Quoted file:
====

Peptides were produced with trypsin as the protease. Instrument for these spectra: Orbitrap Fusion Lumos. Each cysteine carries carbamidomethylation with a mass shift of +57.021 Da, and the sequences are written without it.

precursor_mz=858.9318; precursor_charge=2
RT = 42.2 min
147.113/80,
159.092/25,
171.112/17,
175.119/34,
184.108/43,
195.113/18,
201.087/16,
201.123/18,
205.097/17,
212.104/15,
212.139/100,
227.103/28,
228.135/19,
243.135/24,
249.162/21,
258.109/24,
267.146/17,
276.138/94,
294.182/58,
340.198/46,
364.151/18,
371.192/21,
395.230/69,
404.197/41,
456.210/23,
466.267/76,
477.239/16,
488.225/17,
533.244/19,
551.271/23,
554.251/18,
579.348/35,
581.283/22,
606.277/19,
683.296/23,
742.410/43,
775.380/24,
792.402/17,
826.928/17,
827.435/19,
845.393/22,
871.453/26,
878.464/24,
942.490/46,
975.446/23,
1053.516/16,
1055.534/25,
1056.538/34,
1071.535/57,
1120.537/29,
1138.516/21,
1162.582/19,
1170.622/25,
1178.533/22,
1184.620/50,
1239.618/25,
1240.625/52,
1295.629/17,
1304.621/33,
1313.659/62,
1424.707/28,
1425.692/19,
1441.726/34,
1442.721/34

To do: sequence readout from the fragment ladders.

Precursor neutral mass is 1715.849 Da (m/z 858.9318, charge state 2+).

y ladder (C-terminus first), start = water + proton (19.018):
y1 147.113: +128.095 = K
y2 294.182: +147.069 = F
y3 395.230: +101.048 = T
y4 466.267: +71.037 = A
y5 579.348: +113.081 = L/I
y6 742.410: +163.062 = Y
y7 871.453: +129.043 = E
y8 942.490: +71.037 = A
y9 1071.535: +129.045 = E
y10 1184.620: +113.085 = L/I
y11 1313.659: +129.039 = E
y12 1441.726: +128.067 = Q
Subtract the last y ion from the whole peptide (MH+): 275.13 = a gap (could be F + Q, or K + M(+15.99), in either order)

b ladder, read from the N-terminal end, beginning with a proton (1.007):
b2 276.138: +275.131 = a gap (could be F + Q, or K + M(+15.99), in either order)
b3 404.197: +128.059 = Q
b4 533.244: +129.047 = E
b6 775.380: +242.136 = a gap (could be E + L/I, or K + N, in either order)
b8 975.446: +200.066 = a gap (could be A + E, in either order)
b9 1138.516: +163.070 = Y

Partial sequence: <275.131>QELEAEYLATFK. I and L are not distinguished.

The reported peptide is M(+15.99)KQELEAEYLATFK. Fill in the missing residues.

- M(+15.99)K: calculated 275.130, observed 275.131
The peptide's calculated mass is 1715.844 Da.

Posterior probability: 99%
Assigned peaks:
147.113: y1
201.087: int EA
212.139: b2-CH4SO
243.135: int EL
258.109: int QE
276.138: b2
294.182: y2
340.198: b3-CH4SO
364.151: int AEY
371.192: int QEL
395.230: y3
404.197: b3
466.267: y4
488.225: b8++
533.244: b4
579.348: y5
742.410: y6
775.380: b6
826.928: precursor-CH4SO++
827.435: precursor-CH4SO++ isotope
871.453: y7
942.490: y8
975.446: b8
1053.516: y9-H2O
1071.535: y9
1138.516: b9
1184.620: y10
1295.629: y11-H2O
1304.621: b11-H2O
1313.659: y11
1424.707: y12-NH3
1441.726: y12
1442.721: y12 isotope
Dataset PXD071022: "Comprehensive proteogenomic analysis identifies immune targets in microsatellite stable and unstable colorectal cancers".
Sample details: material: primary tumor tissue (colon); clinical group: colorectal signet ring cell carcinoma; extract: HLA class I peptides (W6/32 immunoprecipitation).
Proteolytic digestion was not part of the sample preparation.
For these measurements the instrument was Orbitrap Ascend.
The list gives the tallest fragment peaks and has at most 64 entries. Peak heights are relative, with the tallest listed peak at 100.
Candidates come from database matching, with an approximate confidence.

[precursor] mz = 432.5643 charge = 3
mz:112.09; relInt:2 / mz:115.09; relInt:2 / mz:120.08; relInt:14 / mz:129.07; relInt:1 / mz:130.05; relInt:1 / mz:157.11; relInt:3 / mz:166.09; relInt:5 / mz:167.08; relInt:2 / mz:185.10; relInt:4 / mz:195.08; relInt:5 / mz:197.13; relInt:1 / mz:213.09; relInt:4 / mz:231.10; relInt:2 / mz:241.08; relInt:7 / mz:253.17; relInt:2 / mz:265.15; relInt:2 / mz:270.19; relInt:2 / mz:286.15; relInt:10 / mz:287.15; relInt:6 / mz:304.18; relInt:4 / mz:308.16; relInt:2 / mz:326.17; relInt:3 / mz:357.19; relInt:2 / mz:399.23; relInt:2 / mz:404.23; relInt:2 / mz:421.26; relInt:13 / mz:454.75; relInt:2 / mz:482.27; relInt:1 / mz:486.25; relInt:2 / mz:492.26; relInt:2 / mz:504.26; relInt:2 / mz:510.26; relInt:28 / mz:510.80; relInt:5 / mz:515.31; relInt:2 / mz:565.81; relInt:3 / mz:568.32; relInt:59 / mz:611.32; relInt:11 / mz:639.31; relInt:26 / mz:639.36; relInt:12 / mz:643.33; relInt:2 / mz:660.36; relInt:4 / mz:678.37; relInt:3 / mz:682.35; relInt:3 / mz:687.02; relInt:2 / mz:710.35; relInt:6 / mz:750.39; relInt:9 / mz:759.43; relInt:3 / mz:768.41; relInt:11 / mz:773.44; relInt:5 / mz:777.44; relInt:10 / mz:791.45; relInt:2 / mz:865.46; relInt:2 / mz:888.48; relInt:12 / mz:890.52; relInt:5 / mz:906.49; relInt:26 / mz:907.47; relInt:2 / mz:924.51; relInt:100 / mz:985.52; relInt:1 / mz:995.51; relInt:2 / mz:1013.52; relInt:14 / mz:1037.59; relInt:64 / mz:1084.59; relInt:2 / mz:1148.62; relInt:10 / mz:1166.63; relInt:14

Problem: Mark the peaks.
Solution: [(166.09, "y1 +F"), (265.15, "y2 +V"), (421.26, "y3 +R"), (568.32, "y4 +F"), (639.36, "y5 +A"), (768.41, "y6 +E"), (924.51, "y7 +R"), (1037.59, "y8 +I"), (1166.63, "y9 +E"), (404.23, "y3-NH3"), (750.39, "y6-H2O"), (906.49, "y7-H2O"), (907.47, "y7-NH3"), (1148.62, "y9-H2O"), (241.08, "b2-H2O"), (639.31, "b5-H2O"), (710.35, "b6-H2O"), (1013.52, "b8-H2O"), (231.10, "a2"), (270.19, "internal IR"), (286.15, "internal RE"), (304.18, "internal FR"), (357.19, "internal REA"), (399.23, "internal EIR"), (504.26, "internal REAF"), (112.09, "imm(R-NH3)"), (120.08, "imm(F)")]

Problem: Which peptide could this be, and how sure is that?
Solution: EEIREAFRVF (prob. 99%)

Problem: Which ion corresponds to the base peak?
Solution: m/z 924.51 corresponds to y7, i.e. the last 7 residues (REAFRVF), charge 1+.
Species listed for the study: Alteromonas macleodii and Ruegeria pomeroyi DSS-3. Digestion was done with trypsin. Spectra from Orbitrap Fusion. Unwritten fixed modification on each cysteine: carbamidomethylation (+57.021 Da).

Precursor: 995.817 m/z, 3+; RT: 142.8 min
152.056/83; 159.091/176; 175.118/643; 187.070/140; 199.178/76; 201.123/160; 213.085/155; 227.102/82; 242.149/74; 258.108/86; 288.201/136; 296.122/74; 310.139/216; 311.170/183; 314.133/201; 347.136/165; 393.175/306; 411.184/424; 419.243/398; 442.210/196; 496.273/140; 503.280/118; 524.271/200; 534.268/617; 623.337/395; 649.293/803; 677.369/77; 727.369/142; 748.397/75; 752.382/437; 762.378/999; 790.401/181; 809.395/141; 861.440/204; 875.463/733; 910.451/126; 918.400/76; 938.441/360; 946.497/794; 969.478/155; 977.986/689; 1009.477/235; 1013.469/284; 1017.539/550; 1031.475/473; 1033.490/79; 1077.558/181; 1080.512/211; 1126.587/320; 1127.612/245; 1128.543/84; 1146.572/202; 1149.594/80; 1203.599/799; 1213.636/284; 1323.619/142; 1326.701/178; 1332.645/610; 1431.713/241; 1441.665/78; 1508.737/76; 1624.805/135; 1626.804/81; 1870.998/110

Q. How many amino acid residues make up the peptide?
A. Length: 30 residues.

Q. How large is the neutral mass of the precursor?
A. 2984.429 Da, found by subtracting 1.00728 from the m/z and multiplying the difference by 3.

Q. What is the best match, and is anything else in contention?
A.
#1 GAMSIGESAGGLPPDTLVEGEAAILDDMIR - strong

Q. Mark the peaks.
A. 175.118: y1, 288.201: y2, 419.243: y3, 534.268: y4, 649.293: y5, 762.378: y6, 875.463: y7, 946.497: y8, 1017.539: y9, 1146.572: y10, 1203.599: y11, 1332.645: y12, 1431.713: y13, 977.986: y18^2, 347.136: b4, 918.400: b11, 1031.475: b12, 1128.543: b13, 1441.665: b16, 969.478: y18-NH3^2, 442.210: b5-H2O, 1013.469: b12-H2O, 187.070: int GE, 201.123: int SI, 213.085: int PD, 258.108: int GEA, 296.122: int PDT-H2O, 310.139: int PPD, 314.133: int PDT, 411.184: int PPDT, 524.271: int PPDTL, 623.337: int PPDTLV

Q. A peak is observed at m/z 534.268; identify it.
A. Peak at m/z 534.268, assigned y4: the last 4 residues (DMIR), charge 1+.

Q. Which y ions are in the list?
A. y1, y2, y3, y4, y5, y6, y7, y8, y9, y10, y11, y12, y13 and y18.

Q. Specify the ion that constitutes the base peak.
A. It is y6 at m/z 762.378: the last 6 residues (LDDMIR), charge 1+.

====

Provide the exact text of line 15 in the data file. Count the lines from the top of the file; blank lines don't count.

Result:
227.103/28,